In a bit of good news for the Affordable Care Act (aka “Obamacare”) a recent poll done by Reuters/Ipsos showed that interest and favorability from the uninsured rose fairly significantly despite all the issues HealthCare.gov has experienced since it launched.
According to the poll, 44 percent of the uninsured view the law favorably, up from 37 percent in September. Even the numbers of those who oppose the law have improved, dropping from 63 percent in September to 56 percent now.
This is just one poll, but it also goes along with a belief I’ve had for a while about the law. That is, the issues going on have been completely overblown. Yes, the website itself has been a disaster and every bit the embarrassment it’s been made out to be. But aside from that, people often resist change—especially when that change has a rocky start. Yet what happens frequently with change? The more people get to actually know about it and see benefits, the more they tend to like it.
Even many Americans who are losing their current health insurance and were originally upset, are finding that their new plans will offer much better health coverage. Even if, for some, it comes at a slightly higher price.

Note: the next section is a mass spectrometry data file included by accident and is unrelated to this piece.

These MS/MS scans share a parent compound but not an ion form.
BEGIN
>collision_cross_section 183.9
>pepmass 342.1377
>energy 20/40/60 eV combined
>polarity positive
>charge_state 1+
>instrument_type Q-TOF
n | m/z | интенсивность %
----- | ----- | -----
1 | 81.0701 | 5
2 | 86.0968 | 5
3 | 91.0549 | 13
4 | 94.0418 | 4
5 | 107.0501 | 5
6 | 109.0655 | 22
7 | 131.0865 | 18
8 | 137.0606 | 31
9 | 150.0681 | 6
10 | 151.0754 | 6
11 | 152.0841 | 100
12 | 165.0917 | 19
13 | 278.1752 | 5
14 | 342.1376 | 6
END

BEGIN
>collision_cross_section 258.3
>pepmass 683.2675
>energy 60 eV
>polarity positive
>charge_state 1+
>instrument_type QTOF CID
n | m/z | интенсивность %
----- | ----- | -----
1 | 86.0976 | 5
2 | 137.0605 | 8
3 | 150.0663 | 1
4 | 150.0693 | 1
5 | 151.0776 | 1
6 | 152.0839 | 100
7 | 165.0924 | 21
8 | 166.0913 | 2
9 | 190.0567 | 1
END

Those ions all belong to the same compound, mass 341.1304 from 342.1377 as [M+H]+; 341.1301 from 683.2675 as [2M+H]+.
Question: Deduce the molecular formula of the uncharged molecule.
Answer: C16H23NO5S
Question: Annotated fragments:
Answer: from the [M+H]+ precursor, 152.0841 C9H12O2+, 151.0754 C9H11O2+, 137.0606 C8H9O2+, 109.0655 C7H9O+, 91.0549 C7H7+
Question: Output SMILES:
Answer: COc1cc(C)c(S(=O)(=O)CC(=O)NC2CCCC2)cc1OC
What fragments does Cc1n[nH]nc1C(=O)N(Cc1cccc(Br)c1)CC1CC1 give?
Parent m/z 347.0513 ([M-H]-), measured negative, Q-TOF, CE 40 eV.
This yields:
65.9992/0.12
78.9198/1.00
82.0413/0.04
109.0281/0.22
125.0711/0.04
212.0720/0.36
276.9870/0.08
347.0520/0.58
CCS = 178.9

Also, according to the poll, approval of the law by the general public rose from 44 percent to 47 percent.
A fact Americans need to understand — and it seems the media fails to mention — is that “Obamacare” impacts a very low percentage of overall Americans. Even after all the right-wing doom and gloom over the millions of Americans who aren’t going to be able to keep their current insurance, the numbers come out to around 5 percent of Americans with health insurance being forced to change plans.
For the vast majority of Americans, “Obamacare” won’t have any impact on their lives. They already had health insurance and their insurance already covered what “Obamacare” requires.
So, once HealthCare.gov is up and fixed (which it will be soon) what are Republicans going to have? The answer is, not much. Like with most big changes, people adapt, realize their fears weren’t warranted and often the change is embraced by many who once opposed it.
I fully believe that is what we’ll see with “Obamacare.” Sure, there will always be Americans who are negatively impacted by the law. There will always be individuals Republicans can put on Fox News to tell tell the country their “horror stories” of paying more or whatever issues they’re having.
But I firmly believe once everything settles down and people let the law work (after the site is fixed, of course), this uproar we’re currently seeing will recede back to mostly the far-right reaches of the Republican party, where it’s been since before the law was even passed.
Which is something I believe this recent poll by Reuters is actually showing us.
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